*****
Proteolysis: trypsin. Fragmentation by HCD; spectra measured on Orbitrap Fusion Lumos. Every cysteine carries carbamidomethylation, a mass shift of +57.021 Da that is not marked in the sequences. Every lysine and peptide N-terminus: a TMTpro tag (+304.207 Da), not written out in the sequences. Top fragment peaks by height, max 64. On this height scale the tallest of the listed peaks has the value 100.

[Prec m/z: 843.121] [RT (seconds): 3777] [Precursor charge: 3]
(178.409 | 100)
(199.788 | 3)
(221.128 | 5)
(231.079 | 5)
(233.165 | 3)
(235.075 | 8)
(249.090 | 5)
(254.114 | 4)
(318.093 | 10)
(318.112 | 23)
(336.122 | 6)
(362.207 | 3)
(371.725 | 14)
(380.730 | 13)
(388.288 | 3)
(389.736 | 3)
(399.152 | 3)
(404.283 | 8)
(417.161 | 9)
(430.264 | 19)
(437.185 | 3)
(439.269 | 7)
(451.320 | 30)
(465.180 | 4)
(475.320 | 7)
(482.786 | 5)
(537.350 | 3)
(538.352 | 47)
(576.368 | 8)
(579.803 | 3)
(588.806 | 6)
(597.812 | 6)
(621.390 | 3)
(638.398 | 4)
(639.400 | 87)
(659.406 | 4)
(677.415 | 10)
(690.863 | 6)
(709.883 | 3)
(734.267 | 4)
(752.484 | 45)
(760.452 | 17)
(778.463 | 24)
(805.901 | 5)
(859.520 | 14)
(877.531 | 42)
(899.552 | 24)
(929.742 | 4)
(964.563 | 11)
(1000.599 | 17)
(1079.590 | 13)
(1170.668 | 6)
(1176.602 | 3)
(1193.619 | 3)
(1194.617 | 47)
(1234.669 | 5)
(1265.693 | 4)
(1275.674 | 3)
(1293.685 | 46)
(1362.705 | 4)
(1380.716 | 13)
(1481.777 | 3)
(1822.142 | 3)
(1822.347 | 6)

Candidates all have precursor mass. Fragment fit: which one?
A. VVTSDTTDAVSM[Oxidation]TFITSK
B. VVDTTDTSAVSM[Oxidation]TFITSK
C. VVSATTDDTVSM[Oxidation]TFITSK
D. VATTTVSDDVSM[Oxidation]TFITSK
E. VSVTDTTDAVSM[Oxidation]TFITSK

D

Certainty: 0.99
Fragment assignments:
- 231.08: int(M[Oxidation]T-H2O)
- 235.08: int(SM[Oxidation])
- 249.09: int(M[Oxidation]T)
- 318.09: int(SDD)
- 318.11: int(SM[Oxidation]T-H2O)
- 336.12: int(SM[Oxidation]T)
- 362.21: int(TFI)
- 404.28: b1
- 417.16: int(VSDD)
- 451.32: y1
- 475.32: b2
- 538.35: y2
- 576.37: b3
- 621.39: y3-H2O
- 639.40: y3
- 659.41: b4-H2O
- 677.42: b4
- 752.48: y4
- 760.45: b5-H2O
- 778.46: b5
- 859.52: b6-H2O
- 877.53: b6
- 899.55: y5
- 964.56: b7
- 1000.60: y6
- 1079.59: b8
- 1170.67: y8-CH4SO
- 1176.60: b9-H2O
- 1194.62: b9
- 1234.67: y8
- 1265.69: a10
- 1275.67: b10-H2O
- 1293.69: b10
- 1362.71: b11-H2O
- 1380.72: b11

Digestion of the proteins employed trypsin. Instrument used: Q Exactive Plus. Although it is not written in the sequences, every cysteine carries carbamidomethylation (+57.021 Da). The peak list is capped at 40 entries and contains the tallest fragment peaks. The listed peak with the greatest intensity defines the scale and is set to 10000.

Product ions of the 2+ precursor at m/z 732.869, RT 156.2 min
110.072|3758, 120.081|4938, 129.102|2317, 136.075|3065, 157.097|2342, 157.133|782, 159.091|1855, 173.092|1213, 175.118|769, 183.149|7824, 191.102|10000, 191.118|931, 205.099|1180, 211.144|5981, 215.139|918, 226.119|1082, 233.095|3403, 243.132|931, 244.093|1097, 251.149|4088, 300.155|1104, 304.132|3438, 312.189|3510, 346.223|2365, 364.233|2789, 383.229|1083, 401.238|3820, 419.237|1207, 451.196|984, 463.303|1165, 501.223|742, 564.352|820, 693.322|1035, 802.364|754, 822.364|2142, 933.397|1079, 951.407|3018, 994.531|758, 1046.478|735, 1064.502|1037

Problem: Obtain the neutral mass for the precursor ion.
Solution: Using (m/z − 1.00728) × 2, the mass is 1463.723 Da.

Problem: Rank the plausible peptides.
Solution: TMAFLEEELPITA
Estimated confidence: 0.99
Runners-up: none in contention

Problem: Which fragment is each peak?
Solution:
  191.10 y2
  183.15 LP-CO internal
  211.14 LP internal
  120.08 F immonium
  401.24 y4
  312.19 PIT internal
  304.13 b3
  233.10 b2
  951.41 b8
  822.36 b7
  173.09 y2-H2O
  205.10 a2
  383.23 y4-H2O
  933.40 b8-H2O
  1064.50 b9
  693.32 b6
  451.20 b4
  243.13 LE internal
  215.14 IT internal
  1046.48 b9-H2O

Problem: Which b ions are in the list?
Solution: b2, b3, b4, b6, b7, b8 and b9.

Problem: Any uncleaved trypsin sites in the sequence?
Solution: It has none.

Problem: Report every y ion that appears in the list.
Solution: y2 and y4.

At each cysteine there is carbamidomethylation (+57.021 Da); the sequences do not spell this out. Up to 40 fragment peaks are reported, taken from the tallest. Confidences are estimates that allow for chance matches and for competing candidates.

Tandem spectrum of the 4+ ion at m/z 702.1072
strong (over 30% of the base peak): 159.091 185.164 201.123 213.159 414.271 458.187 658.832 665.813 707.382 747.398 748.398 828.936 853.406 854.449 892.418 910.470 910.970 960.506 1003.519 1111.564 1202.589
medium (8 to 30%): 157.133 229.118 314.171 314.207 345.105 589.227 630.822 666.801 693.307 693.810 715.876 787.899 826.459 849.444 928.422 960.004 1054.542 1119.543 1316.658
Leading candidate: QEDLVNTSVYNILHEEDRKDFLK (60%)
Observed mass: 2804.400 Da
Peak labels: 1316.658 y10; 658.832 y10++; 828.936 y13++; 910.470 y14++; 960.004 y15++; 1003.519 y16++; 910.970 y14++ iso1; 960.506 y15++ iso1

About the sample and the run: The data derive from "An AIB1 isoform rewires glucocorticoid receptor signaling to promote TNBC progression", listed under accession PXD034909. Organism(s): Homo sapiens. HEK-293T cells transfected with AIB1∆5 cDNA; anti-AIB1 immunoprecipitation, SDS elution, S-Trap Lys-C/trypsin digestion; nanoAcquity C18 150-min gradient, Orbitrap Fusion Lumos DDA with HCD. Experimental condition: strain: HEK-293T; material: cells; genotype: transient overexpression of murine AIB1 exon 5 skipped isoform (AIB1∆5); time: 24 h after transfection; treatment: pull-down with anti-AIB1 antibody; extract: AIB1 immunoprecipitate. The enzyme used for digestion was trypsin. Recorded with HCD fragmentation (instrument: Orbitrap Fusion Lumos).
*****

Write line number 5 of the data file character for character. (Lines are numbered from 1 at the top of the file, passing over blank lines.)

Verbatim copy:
(221.128 | 5)